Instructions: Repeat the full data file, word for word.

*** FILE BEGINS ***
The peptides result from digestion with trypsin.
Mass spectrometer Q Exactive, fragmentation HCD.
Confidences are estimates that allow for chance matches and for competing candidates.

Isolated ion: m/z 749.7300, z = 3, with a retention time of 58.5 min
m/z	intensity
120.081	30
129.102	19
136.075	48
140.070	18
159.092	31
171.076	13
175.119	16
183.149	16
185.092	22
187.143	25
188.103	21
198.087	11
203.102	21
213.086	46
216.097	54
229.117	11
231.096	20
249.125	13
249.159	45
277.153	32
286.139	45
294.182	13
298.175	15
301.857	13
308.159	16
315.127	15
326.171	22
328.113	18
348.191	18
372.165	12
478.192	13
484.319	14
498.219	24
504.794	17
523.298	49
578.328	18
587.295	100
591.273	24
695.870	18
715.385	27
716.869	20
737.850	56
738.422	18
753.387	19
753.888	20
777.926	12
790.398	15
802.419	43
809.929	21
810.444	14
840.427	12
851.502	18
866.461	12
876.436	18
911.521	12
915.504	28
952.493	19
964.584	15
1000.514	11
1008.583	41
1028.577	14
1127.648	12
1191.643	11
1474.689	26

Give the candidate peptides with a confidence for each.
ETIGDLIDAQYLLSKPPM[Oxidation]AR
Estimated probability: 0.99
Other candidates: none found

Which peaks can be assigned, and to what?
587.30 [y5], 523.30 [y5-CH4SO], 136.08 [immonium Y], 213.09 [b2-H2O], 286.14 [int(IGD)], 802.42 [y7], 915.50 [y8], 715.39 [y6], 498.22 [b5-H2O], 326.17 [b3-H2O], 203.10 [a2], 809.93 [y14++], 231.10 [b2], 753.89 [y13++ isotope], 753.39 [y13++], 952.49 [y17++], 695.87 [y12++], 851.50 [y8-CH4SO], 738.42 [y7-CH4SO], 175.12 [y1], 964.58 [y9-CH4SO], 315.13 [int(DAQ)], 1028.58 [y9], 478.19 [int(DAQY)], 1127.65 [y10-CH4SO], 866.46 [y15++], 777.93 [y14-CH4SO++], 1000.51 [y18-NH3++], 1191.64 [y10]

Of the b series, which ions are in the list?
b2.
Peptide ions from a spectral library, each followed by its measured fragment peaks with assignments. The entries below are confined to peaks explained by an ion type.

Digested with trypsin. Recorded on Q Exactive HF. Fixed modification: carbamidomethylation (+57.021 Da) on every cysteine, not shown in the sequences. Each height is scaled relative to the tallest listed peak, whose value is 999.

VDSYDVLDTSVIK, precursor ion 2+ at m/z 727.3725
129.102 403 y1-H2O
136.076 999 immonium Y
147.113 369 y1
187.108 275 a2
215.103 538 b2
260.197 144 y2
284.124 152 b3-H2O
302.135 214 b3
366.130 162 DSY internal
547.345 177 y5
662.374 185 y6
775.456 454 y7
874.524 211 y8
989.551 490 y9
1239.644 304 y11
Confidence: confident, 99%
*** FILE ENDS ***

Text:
The peptides result from digestion with trypsin.
Mass spectrometer Q Exactive, fragmentation HCD.
Confidences are estimates that allow for chance matches and for competing candidates.

Isolated ion: m/z 749.7300, z = 3, with a retention time of 58.5 min
m/z	intensity
120.081	30
129.102	19
136.075	48
140.070	18
159.092	31
171.076	13
175.119	16
183.149	16
185.092	22
187.143	25
188.103	21
198.087	11
203.102	21
213.086	46
216.097	54
229.117	11
231.096	20
249.125	13
249.159	45
277.153	32
286.139	45
294.182	13
298.175	15
301.857	13
308.159	16
315.127	15
326.171	22
328.113	18
348.191	18
372.165	12
478.192	13
484.319	14
498.219	24
504.794	17
523.298	49
578.328	18
587.295	100
591.273	24
695.870	18
715.385	27
716.869	20
737.850	56
738.422	18
753.387	19
753.888	20
777.926	12
790.398	15
802.419	43
809.929	21
810.444	14
840.427	12
851.502	18
866.461	12
876.436	18
911.521	12
915.504	28
952.493	19
964.584	15
1000.514	11
1008.583	41
1028.577	14
1127.648	12
1191.643	11
1474.689	26

Give the candidate peptides with a confidence for each.
ETIGDLIDAQYLLSKPPM[Oxidation]AR
Estimated probability: 0.99
Other candidates: none found

Which peaks can be assigned, and to what?
587.30 [y5], 523.30 [y5-CH4SO], 136.08 [immonium Y], 213.09 [b2-H2O], 286.14 [int(IGD)], 802.42 [y7], 915.50 [y8], 715.39 [y6], 498.22 [b5-H2O], 326.17 [b3-H2O], 203.10 [a2], 809.93 [y14++], 231.10 [b2], 753.89 [y13++ isotope], 753.39 [y13++], 952.49 [y17++], 695.87 [y12++], 851.50 [y8-CH4SO], 738.42 [y7-CH4SO], 175.12 [y1], 964.58 [y9-CH4SO], 315.13 [int(DAQ)], 1028.58 [y9], 478.19 [int(DAQY)], 1127.65 [y10-CH4SO], 866.46 [y15++], 777.93 [y14-CH4SO++], 1000.51 [y18-NH3++], 1191.64 [y10]

Of the b series, which ions are in the list?
b2.
Peptide ions from a spectral library, each followed by its measured fragment peaks with assignments. The entries below are confined to peaks explained by an ion type.

Digested with trypsin. Recorded on Q Exactive HF. Fixed modification: carbamidomethylation (+57.021 Da) on every cysteine, not shown in the sequences. Each height is scaled relative to the tallest listed peak, whose value is 999.

VDSYDVLDTSVIK, precursor ion 2+ at m/z 727.3725
129.102 403 y1-H2O
136.076 999 immonium Y
147.113 369 y1
187.108 275 a2
215.103 538 b2
260.197 144 y2
284.124 152 b3-H2O
302.135 214 b3
366.130 162 DSY internal
547.345 177 y5
662.374 185 y6
775.456 454 y7
874.524 211 y8
989.551 490 y9
1239.644 304 y11
Confidence: confident, 99%